Macron Looks to Tax Measures to Curb Violent French Protests
(Bloomberg) -- French President Emmanuel Macron could introduce emergency tax cuts to quell violent protests amid a continued drop in his approval rating among voters.
The government is increasingly worried that the economy, along with its own political fortunes, is threatened by demonstrations against fuel taxes that have spiraled into a push-back against Macron’s policies. It will announce a moratorium on planned tax increases in response, AFP reported, citing government sources.
An Ifop poll published Tuesday showed Macron’s approval has fallen six points to 23 percent, the lowest of his presidency. The decline was partly due to his handling of the protests.
Finance Minister Bruno Le Maire said the impact of the riots was “severe,” and left a meeting of finance ministers in Brussels on Monday to return to Paris for crisis talks with colleagues.
“If we need to cut spending faster to be able to cut taxes faster for households and businesses, I’m ready to commit to this course,” Le Maire said.
Amplifying tax and spending cuts would raise further uncertainty over the path of France’s finances, which are already under pressure from a weakening economy. To work, the government would need to find ways to trim spending that doesn’t harm growth and tax measures that stimulate the economy while not leaving too great a gap in revenue.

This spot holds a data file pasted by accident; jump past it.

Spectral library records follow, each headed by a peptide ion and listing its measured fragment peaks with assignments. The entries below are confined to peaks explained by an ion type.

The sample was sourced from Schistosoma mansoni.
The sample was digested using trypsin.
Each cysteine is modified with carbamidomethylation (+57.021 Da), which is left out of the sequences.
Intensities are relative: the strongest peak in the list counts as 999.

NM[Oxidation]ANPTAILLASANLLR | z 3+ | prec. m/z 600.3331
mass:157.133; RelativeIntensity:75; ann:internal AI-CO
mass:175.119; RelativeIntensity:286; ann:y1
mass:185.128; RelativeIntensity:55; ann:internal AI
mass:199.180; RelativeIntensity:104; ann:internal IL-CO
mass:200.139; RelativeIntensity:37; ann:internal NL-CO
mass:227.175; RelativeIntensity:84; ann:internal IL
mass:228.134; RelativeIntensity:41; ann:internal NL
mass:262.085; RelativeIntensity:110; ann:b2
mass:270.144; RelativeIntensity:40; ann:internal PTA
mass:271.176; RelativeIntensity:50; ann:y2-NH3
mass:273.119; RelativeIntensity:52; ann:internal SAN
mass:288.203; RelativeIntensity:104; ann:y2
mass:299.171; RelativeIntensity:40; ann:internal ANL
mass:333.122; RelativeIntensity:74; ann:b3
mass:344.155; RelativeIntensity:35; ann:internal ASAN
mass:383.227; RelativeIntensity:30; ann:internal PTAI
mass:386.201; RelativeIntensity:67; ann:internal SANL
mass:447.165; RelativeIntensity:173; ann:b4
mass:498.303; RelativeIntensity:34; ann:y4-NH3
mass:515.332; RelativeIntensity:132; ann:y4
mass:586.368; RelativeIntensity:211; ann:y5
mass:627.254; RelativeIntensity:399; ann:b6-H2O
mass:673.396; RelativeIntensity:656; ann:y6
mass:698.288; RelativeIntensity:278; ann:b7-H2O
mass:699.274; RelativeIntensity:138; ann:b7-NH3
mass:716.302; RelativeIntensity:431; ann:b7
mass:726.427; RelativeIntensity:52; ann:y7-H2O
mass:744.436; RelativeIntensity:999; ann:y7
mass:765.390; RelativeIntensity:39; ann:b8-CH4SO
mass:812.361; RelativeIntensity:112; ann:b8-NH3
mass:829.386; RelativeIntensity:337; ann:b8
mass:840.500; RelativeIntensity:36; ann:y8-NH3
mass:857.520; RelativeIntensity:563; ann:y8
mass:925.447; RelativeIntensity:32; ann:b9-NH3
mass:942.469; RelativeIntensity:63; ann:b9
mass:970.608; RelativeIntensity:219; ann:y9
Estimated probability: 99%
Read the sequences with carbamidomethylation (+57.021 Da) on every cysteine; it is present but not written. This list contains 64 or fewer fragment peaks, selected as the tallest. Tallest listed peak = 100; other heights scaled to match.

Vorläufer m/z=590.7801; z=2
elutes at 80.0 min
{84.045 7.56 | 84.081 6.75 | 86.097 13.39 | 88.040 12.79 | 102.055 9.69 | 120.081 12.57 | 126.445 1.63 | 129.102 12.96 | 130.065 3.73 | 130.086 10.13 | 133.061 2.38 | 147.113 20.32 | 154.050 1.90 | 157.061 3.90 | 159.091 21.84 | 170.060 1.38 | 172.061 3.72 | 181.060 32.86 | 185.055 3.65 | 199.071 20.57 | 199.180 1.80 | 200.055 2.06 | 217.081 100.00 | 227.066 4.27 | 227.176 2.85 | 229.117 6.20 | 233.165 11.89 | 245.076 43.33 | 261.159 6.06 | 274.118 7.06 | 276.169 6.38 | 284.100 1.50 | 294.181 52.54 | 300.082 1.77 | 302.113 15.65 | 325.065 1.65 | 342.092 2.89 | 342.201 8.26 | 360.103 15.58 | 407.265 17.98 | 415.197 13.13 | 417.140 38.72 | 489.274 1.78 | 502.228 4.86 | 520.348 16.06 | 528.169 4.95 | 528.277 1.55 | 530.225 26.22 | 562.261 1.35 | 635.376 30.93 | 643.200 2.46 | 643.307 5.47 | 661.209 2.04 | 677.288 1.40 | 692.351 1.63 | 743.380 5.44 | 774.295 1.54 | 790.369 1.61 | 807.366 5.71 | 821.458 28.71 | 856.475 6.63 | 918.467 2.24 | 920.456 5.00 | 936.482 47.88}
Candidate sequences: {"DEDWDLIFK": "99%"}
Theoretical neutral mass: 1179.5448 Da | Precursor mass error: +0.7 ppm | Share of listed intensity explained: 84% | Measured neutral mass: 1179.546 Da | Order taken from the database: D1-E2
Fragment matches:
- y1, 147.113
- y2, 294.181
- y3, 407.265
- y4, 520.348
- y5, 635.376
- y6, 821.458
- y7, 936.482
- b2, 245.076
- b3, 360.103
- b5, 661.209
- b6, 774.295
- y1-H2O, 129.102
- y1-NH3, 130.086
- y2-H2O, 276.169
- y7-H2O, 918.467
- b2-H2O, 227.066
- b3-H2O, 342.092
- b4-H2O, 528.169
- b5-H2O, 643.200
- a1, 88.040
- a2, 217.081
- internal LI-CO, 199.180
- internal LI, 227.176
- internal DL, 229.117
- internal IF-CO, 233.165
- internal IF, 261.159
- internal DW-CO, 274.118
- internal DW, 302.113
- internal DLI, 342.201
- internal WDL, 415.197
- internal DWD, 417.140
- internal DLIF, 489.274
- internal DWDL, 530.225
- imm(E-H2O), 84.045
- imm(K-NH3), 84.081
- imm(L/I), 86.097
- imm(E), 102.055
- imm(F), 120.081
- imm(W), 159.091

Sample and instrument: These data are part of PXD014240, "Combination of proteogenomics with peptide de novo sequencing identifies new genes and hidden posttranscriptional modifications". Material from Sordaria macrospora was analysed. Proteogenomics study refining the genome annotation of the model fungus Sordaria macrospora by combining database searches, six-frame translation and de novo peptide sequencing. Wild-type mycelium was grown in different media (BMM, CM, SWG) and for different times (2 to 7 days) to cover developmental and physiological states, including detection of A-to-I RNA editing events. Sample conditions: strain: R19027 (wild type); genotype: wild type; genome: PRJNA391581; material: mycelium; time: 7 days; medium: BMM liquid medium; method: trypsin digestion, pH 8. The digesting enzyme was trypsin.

According to Marc Touati, economist and president of business consultancy ACDEFI, Macron may be forced to take a more radical approach, even if that means the deficit slipping a bit.
“When there’s a fire you need to put it out,” he said. “If you want to give people a bit of breathing space, you have to cut taxes.”
After a weekend of violence that made headlines around the world, warnings about the economic impact continued on Monday, and shares in French retailers and hotel operators declined.
“There’s massive destruction and blockages that have an extraordinarily negative effect on business, with a decline in sales of 20 percent to 30 percent on average in transport and tourism,” Geoffroy Roux de Bezieux, the head of business lobby Medef, said in an interview with Le Parisien newspaper. “We’re practically in a state of economic emergency.”
The government has already indicated it could make changes to limit the impact of increased fuel taxes when oil prices rise. Companies will also be allowed to temporarily lay off staff, and be given more leeway to open on Sundays to make up revenue shortfalls, while the administration will be lenient with delayed tax payments for affected businesses.
But Le Maire said bigger overhauls will be required.
“There are millions of French people in deep suffering who work, who go to great efforts, who get up early but don’t manage to make ends meet,’’ he said. “That is totally unacceptable. But the only way to get out of this is to make work pay better, cut public spending and cut taxes.”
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